2. Upon the assignment of the Proprietary Rights and the grant of the license as set forth in this article 2, Geosparc hereby grants a non-exclusive, worldwide, fully-paid up, royalty-free license to make, use reproduce, distribute, modify and prepare derivative works based on the Contribution(s) of Contributor.

  3. Contributor hereby represents and warrants that:

    1. In the case that the Contributor is an individual who works in his/her own name the Contributor guarantees that he/she is legally entitled to assign the Proprietary Rights and to grant the above license.

    2. In the case that the Contributor is an employee the Contributor guarantees that he/she can legally represent the Company and is entitled to assign the Proprietary Rights and to grant the above license.

    3. In the case the Contributor is a Company and the Contributor’s employee(s) or consultant(s) have rights to intellectual property the Contributor warrants that its employee(s) has waived such rights;

    4. each Contribution is the original creation of the Contributor.  Contributor represents that each submission of a contribution includes complete details of any third-party license or other restrictions of which you are aware and which are associated with any part of the Contribution(s);

    5. no claim or dispute has been threatened or filed in connection with the ownership, use or distribution of the Contribution(s); and

    6. the execution of this Agreement does not constitute a breach under any other agreement to which Contributor and/or its employer is a party, does not require the consent, approval or waiver from or notice to any third party and does not violate any law or regulation.

    Contributor shall immediately inform Geosparc of any facts and/or circumstances of which Contributor becomes aware that would make the representations and warranties inaccurate or untrue in any respect.

    Contributor further agrees that Contributor shall at no time hereafter dispute, contest or aid or assist third party in disputing and/or contesting, either directly or indirectly, the right, title and interest in any and all Contributions of Geosparc as detailed in this Agreement.

  4. In case that under applicable mandatory law the Contributor retains the moral rights or other inalienable rights to the Contributions, the Contributor agrees not to exercise such rights without the prior written permission of Geosparc.

  5. In order to ensure that Geosparc will be able to acquire, use and protect its Proprietary Rights as detailed in this article 2, Contributor will (i) sign any documents to assist Geosparc in the documentation, perfection and enforcement of its rights, and (ii) provide Geosparc with support and reasonable access to information for applying, securing, protecting, perfecting and enforcing its rights.

3. Warranties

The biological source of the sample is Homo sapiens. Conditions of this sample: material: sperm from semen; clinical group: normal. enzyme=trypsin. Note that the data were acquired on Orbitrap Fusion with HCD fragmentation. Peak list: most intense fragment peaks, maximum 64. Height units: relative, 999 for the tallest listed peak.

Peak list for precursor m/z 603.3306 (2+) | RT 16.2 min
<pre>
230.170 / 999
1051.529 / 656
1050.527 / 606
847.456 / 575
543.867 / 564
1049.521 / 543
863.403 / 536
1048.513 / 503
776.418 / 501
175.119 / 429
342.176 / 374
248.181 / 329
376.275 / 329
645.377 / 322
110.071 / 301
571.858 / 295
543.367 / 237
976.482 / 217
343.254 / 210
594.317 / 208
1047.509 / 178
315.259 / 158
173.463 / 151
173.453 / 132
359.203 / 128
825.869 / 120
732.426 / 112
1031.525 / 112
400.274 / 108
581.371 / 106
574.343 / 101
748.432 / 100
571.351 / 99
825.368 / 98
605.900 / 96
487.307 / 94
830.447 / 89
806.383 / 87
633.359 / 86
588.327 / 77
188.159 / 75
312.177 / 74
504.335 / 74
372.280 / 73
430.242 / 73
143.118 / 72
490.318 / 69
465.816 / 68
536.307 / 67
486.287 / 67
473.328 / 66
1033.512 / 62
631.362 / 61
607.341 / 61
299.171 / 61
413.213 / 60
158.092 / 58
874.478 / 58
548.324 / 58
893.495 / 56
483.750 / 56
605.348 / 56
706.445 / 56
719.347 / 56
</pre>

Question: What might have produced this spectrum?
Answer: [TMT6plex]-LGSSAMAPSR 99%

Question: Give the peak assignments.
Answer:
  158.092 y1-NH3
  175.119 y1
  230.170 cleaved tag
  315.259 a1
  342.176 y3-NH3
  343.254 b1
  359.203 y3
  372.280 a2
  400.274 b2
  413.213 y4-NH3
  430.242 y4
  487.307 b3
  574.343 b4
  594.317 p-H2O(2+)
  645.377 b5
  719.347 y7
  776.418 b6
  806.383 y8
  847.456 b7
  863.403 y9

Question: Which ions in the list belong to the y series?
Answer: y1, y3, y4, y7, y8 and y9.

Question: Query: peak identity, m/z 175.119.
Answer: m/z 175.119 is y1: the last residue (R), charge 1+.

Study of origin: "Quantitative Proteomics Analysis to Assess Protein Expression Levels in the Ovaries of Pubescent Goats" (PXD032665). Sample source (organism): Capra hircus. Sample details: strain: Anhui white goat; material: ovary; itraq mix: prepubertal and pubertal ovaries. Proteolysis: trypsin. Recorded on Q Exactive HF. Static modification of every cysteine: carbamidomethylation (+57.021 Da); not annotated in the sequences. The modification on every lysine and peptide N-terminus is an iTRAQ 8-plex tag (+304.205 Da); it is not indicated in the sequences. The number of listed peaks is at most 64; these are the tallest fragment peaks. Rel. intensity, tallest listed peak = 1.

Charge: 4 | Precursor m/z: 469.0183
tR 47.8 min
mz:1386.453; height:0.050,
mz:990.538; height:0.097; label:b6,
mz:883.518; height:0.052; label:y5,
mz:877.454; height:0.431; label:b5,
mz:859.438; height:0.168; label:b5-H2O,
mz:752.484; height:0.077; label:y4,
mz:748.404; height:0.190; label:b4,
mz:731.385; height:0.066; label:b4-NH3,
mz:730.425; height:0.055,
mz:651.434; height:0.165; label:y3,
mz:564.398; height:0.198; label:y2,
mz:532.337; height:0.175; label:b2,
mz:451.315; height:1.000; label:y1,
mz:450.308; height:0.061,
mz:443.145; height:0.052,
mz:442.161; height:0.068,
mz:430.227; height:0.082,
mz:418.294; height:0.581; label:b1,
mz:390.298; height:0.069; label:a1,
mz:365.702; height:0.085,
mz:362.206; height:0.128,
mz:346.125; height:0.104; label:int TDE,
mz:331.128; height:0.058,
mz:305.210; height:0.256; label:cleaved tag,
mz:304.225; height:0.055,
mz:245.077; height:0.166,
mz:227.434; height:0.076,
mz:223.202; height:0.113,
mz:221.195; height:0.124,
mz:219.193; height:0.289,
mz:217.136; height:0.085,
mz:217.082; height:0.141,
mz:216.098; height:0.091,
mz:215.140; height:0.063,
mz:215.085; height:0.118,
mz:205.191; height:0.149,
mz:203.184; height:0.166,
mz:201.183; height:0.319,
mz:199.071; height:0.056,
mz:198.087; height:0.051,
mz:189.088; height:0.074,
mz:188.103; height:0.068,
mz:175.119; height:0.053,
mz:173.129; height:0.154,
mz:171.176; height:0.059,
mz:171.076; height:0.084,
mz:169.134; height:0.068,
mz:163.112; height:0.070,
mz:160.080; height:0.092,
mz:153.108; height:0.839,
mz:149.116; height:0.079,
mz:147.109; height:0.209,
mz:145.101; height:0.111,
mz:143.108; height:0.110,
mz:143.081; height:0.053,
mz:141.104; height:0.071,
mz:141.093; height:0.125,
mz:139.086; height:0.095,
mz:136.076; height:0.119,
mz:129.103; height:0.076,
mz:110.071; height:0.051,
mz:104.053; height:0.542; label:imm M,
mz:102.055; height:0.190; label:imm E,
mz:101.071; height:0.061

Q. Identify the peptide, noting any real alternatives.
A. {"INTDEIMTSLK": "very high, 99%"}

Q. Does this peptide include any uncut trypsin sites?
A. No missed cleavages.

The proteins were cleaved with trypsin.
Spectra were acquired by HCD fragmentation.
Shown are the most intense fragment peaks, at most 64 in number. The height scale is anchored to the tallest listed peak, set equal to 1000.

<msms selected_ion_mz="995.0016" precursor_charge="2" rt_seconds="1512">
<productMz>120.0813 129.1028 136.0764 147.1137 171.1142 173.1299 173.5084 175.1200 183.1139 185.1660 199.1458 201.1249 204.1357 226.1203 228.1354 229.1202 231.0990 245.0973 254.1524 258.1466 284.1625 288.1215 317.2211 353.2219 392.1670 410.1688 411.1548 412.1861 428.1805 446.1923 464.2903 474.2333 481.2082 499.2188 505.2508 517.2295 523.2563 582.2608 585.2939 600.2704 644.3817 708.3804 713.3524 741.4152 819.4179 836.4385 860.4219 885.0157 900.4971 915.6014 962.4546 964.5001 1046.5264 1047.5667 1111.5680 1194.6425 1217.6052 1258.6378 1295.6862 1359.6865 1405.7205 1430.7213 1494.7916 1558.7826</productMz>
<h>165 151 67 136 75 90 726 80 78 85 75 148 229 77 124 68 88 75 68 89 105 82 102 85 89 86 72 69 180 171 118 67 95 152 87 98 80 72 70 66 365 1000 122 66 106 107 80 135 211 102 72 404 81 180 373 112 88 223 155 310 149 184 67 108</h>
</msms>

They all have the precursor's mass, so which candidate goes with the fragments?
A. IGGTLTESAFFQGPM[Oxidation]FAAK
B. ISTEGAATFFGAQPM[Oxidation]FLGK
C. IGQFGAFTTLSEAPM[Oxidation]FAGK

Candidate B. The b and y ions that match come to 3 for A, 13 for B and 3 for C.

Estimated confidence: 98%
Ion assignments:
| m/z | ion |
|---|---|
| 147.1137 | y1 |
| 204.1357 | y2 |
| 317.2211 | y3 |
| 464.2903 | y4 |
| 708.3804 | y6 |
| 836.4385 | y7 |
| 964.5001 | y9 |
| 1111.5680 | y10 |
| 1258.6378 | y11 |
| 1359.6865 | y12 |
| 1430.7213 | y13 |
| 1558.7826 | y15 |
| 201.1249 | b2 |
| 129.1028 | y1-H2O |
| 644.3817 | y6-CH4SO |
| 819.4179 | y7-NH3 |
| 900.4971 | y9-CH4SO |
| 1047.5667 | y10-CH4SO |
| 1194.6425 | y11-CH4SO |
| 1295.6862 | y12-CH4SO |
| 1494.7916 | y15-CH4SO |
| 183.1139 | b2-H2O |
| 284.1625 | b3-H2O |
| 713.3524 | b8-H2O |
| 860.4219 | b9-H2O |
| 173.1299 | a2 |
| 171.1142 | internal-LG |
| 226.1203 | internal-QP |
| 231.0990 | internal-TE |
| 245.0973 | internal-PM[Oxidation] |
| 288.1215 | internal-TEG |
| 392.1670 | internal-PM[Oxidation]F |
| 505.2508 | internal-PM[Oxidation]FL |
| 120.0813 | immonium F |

4. Miscellaneous

  1. This Agreement shall enter into force upon execution of this document by Contributor.  This Agreement may be terminated by a party if the other party commits a breach of this Agreement provided that if the breach is capable of remedy termination shall not occur if the breach shall not have been remedied within 90 days of such other party having been given notice in writing specifying the breach and requiring it to be remedied.  The termination of this Agreement shall however remain in full force and effect with respect to any Contribution submitted prior to the termination date of the Agreement.

  2. This Agreement contains the entire agreement between the parties and supersedes all prior or contemporaneous agreements or understanding, whether written or oral, relating to its subject matter.  If any provision of this Agreement shall be deemed invalid or unenforceable, the validity and enforceability of the remaining provisions of this Agreement shall not be affected and such provision shall be deemed modified only to the extent necessary to make such provision consistent with applicable law.

  3. 4.3.The Agreement is governed by the laws of Belgium, without reference to its conflict of law principles.

  4. Geosparc shall have the right to assign its rights and obligations hereunder to any successor or assignee of its business or assets to which this Agreement relates, whether by merger, establishment of a legal entity, acquisition, operation of law or otherwise without the prior written consent of the Contributor.

Please execute (2) original copies of the above document and send this to the following recipient:

Address of recipient


Gaston Crommenlaan 10/101

BE-9050 Ghent


The Contributor:


Title (if applicable in case of legal entity):

Full name of legal entity and address registered office (if applicable):



The Company:


Title (if applicable in case of legal entity):

Full name of legal entity and address registered office (if applicable):



N.V. Geosparc – Register N° BE 0808.353.458

Appendix B. Maven repository

The project use the nexus repository manager to store all Geomajas jars and all dependencies.

The following configuration can be used in your maven profile :

        <name>Geomajas repository</name>

    <!-- uncomment if you want to use Geomajas snapshots, comment for faster builds  -->
        <id>Geomajas snapshots</id>
        <name>Geomajas repository</name>

If you do not need access to the snapshot releases, then it is recommended to remove that repository from your pom (it will make your compilation a little faster).

The Geomajas build has quite a few dependencies which are gathered from several repositories.

Our nexus instance functions as a proxy for the following repositories ;

  • maven central:

  • repo:

  • jts4gwt:

  • OSGeo:

  • OpenGeo:

  • geotools:

  • smartgwt:

  • spring milestones:

  • spring releases:

  • selenium:

  • selenium snapshots:

  • hibernate-spatial:

  • alfresco:

  • vaadin-addons: